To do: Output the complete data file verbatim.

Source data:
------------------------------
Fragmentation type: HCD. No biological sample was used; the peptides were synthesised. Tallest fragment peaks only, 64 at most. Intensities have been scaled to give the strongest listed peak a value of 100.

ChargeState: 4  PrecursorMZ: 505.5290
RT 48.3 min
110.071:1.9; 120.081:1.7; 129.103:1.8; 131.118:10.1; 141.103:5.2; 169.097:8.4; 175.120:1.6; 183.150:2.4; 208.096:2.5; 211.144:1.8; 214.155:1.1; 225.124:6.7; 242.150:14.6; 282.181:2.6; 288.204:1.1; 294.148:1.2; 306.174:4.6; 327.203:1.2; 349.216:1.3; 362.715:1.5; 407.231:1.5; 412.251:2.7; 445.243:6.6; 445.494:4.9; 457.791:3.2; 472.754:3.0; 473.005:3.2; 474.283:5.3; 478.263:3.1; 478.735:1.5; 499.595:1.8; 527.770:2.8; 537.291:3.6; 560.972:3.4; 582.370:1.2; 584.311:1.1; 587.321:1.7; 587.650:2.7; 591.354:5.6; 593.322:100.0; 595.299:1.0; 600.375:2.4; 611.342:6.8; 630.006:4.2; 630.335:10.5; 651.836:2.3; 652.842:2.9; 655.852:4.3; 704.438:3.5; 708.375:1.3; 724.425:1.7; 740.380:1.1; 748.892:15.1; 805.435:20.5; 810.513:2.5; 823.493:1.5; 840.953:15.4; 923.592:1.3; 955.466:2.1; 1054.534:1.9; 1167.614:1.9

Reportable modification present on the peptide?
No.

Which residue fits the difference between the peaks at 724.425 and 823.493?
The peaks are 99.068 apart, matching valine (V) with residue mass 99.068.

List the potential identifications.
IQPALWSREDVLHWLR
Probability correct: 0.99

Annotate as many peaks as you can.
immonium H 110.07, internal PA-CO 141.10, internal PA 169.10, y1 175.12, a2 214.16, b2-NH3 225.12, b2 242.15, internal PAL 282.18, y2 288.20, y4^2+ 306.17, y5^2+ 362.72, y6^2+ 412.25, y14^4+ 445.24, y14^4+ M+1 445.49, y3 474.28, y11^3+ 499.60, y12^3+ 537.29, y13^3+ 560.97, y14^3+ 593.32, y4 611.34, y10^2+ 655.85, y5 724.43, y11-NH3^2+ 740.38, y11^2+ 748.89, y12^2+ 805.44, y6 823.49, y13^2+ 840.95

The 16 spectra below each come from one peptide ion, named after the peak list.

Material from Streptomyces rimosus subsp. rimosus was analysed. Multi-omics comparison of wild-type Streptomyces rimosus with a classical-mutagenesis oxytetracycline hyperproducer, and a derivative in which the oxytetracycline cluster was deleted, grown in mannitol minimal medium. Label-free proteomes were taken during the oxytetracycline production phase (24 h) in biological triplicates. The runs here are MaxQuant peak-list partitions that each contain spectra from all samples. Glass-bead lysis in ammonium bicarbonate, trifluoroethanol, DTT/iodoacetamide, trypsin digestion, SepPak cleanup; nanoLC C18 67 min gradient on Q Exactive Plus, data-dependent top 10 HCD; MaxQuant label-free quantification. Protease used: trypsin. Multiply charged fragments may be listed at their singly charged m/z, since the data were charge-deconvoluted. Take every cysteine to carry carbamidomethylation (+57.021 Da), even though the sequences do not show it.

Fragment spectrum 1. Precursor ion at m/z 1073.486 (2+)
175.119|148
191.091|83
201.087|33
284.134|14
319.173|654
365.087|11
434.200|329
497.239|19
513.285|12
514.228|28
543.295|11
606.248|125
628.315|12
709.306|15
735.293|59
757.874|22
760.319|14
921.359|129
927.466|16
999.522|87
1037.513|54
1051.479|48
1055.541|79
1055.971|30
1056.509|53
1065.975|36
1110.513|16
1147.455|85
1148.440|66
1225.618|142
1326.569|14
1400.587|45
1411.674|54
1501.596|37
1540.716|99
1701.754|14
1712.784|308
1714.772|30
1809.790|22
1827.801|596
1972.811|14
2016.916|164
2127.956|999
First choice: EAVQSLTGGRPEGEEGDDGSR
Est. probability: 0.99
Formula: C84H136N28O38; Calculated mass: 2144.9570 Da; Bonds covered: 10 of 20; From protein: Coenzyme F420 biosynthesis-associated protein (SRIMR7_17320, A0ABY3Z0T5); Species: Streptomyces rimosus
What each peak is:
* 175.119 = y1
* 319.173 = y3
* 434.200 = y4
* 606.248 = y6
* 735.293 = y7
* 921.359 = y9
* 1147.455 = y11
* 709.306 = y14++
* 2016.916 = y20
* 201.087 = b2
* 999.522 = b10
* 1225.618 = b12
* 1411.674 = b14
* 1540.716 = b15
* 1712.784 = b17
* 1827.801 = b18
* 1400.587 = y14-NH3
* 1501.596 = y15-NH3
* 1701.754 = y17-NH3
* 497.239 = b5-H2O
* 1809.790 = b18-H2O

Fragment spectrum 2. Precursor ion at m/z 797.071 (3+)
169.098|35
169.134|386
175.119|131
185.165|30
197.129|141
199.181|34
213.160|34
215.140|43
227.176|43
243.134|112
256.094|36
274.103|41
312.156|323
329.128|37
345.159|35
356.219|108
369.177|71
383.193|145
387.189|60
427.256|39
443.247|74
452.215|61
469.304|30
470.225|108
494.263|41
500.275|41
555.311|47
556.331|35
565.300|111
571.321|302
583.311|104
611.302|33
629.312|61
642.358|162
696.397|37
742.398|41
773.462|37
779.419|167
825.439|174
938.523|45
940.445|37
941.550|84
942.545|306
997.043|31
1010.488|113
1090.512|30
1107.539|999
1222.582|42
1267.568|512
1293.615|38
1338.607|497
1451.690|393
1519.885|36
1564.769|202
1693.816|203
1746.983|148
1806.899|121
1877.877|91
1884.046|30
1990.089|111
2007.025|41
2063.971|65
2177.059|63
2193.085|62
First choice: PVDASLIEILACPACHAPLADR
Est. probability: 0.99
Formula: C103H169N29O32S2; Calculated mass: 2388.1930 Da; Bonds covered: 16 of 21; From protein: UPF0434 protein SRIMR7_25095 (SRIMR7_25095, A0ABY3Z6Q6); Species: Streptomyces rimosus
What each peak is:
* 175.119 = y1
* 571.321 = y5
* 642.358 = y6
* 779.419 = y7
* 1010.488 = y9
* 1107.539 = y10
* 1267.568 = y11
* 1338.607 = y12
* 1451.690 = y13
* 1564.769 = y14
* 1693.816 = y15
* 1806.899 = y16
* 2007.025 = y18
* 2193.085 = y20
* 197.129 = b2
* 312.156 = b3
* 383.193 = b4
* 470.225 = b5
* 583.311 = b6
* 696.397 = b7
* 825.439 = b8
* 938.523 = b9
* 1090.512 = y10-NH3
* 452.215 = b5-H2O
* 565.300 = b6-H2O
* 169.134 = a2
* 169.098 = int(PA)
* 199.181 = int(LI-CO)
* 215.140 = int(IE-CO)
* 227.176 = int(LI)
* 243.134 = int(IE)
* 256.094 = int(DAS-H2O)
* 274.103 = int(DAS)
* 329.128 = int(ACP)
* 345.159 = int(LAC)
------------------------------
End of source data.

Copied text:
Fragmentation type: HCD. No biological sample was used; the peptides were synthesised. Tallest fragment peaks only, 64 at most. Intensities have been scaled to give the strongest listed peak a value of 100.

ChargeState: 4  PrecursorMZ: 505.5290
RT 48.3 min
110.071:1.9; 120.081:1.7; 129.103:1.8; 131.118:10.1; 141.103:5.2; 169.097:8.4; 175.120:1.6; 183.150:2.4; 208.096:2.5; 211.144:1.8; 214.155:1.1; 225.124:6.7; 242.150:14.6; 282.181:2.6; 288.204:1.1; 294.148:1.2; 306.174:4.6; 327.203:1.2; 349.216:1.3; 362.715:1.5; 407.231:1.5; 412.251:2.7; 445.243:6.6; 445.494:4.9; 457.791:3.2; 472.754:3.0; 473.005:3.2; 474.283:5.3; 478.263:3.1; 478.735:1.5; 499.595:1.8; 527.770:2.8; 537.291:3.6; 560.972:3.4; 582.370:1.2; 584.311:1.1; 587.321:1.7; 587.650:2.7; 591.354:5.6; 593.322:100.0; 595.299:1.0; 600.375:2.4; 611.342:6.8; 630.006:4.2; 630.335:10.5; 651.836:2.3; 652.842:2.9; 655.852:4.3; 704.438:3.5; 708.375:1.3; 724.425:1.7; 740.380:1.1; 748.892:15.1; 805.435:20.5; 810.513:2.5; 823.493:1.5; 840.953:15.4; 923.592:1.3; 955.466:2.1; 1054.534:1.9; 1167.614:1.9

Reportable modification present on the peptide?
No.

Which residue fits the difference between the peaks at 724.425 and 823.493?
The peaks are 99.068 apart, matching valine (V) with residue mass 99.068.

List the potential identifications.
IQPALWSREDVLHWLR
Probability correct: 0.99

Annotate as many peaks as you can.
immonium H 110.07, internal PA-CO 141.10, internal PA 169.10, y1 175.12, a2 214.16, b2-NH3 225.12, b2 242.15, internal PAL 282.18, y2 288.20, y4^2+ 306.17, y5^2+ 362.72, y6^2+ 412.25, y14^4+ 445.24, y14^4+ M+1 445.49, y3 474.28, y11^3+ 499.60, y12^3+ 537.29, y13^3+ 560.97, y14^3+ 593.32, y4 611.34, y10^2+ 655.85, y5 724.43, y11-NH3^2+ 740.38, y11^2+ 748.89, y12^2+ 805.44, y6 823.49, y13^2+ 840.95

The 16 spectra below each come from one peptide ion, named after the peak list.

Material from Streptomyces rimosus subsp. rimosus was analysed. Multi-omics comparison of wild-type Streptomyces rimosus with a classical-mutagenesis oxytetracycline hyperproducer, and a derivative in which the oxytetracycline cluster was deleted, grown in mannitol minimal medium. Label-free proteomes were taken during the oxytetracycline production phase (24 h) in biological triplicates. The runs here are MaxQuant peak-list partitions that each contain spectra from all samples. Glass-bead lysis in ammonium bicarbonate, trifluoroethanol, DTT/iodoacetamide, trypsin digestion, SepPak cleanup; nanoLC C18 67 min gradient on Q Exactive Plus, data-dependent top 10 HCD; MaxQuant label-free quantification. Protease used: trypsin. Multiply charged fragments may be listed at their singly charged m/z, since the data were charge-deconvoluted. Take every cysteine to carry carbamidomethylation (+57.021 Da), even though the sequences do not show it.

Fragment spectrum 1. Precursor ion at m/z 1073.486 (2+)
175.119|148
191.091|83
201.087|33
284.134|14
319.173|654
365.087|11
434.200|329
497.239|19
513.285|12
514.228|28
543.295|11
606.248|125
628.315|12
709.306|15
735.293|59
757.874|22
760.319|14
921.359|129
927.466|16
999.522|87
1037.513|54
1051.479|48
1055.541|79
1055.971|30
1056.509|53
1065.975|36
1110.513|16
1147.455|85
1148.440|66
1225.618|142
1326.569|14
1400.587|45
1411.674|54
1501.596|37
1540.716|99
1701.754|14
1712.784|308
1714.772|30
1809.790|22
1827.801|596
1972.811|14
2016.916|164
2127.956|999
First choice: EAVQSLTGGRPEGEEGDDGSR
Est. probability: 0.99
Formula: C84H136N28O38; Calculated mass: 2144.9570 Da; Bonds covered: 10 of 20; From protein: Coenzyme F420 biosynthesis-associated protein (SRIMR7_17320, A0ABY3Z0T5); Species: Streptomyces rimosus
What each peak is:
* 175.119 = y1
* 319.173 = y3
* 434.200 = y4
* 606.248 = y6
* 735.293 = y7
* 921.359 = y9
* 1147.455 = y11
* 709.306 = y14++
* 2016.916 = y20
* 201.087 = b2
* 999.522 = b10
* 1225.618 = b12
* 1411.674 = b14
* 1540.716 = b15
* 1712.784 = b17
* 1827.801 = b18
* 1400.587 = y14-NH3
* 1501.596 = y15-NH3
* 1701.754 = y17-NH3
* 497.239 = b5-H2O
* 1809.790 = b18-H2O

Fragment spectrum 2. Precursor ion at m/z 797.071 (3+)
169.098|35
169.134|386
175.119|131
185.165|30
197.129|141
199.181|34
213.160|34
215.140|43
227.176|43
243.134|112
256.094|36
274.103|41
312.156|323
329.128|37
345.159|35
356.219|108
369.177|71
383.193|145
387.189|60
427.256|39
443.247|74
452.215|61
469.304|30
470.225|108
494.263|41
500.275|41
555.311|47
556.331|35
565.300|111
571.321|302
583.311|104
611.302|33
629.312|61
642.358|162
696.397|37
742.398|41
773.462|37
779.419|167
825.439|174
938.523|45
940.445|37
941.550|84
942.545|306
997.043|31
1010.488|113
1090.512|30
1107.539|999
1222.582|42
1267.568|512
1293.615|38
1338.607|497
1451.690|393
1519.885|36
1564.769|202
1693.816|203
1746.983|148
1806.899|121
1877.877|91
1884.046|30
1990.089|111
2007.025|41
2063.971|65
2177.059|63
2193.085|62
First choice: PVDASLIEILACPACHAPLADR
Est. probability: 0.99
Formula: C103H169N29O32S2; Calculated mass: 2388.1930 Da; Bonds covered: 16 of 21; From protein: UPF0434 protein SRIMR7_25095 (SRIMR7_25095, A0ABY3Z6Q6); Species: Streptomyces rimosus
What each peak is:
* 175.119 = y1
* 571.321 = y5
* 642.358 = y6
* 779.419 = y7
* 1010.488 = y9
* 1107.539 = y10
* 1267.568 = y11
* 1338.607 = y12
* 1451.690 = y13
* 1564.769 = y14
* 1693.816 = y15
* 1806.899 = y16
* 2007.025 = y18
* 2193.085 = y20
* 197.129 = b2
* 312.156 = b3
* 383.193 = b4
* 470.225 = b5
* 583.311 = b6
* 696.397 = b7
* 825.439 = b8
* 938.523 = b9
* 1090.512 = y10-NH3
* 452.215 = b5-H2O
* 565.300 = b6-H2O
* 169.134 = a2
* 169.098 = int(PA)
* 199.181 = int(LI-CO)
* 215.140 = int(IE-CO)
* 227.176 = int(LI)
* 243.134 = int(IE)
* 256.094 = int(DAS-H2O)
* 274.103 = int(DAS)
* 329.128 = int(ACP)
* 345.159 = int(LAC)